The district court noted testimony by Brooks that "all the elements of the claims are literally present in the [accused device]," (emphasis added) but then held that the accused device "infringes the Insta-Foam gun under the doctrine of equivalence [sic]," (emphasis added) without entering any findings supporting equivalence. This court has held that infringement under the doctrine of equivalents is a question of fact subject to the clearly erroneous standard on review. Raytheon Co. v. Roper Corp., 724 F.2d at 961, 220 USPQ at 600. Review under this standard is clearly impossible in the absence of appropriate findings. Further adding to the confusion, the court described in detail the Insta-Foam commercial gun and stated that " [a]n examination of the two guns--keeping in mind that the Insta-Foam gun embodies the '110 patent--reveals that the differences between them ... are insignificant." Comparison, however, must be made to the claimed invention, not to a commercial embodiment thereof, Loctite Corp. v. Ultraseal Ltd., 781 F.2d at 870, 228 USPQ at 95; ACS Hospital, 732 F.2d at 1578, 221 USPQ at 933.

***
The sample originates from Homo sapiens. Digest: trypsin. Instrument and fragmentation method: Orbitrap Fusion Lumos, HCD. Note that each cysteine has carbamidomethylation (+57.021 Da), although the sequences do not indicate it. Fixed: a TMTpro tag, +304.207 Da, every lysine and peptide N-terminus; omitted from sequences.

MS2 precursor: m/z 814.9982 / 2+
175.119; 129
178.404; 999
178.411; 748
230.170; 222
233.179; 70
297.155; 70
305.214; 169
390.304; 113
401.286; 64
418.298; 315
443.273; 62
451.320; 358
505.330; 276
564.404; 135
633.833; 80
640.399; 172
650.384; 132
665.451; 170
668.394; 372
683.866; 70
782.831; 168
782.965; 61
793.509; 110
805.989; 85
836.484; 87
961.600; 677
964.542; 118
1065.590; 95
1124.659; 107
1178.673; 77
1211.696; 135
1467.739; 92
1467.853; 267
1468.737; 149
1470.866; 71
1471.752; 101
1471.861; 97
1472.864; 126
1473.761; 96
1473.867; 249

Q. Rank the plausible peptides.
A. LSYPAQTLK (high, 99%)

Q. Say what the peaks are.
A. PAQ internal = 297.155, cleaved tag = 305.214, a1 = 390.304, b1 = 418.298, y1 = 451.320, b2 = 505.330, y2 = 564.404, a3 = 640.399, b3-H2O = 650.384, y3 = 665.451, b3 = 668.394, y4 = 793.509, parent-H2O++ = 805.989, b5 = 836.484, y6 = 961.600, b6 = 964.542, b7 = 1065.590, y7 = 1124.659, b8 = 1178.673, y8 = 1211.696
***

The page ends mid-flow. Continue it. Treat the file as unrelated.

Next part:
Accordingly, we must remand for the district court to determine whether claim 4, properly interpreted in the light of the prosecution history and specification, is infringed by Universal's gun and whether such gun infringes claims 1-3 and 5-12 by reference to the claim language (not the commercial embodiment thereof by Insta-Foam) and by making appropriate factual findings as to equivalence.

CONCLUSION

For the foregoing reasons, we affirm that portion of the district court's judgment holding the '110 patent not invalid under 35 U.S.C. § 103 and vacate and remand the judgment with respect to the infringement issues. In the remand, the district court must also determine whether the '110 patent is unenforceable for inequitable conduct.

AFFIRMED-IN-PART, VACATED-IN-PART AND REMANDED.

JACK R. MILLER, Senior Circuit Judge, concurring in part and dissenting in part.

I differ with the majority only in that I would also remand for appropriate findings with respect to validity. The District Court's analysis is too cryptic for meaningful review. Also, to support its holding on validity, the District Court erroneously relied on the fact that the examiner allowed the claims although he had the '795 patent before him; the Court concluded that " [t]he prior art Universal relied on at trial was the same as or certainly no more material than that known to the examiner in both the original and the reexamination proceedings." However, unlike the prior sales of the '795 gun (unknown to the examiner), the '795 patent is not prior art. Thus, the examiner could not have cited it against the claims.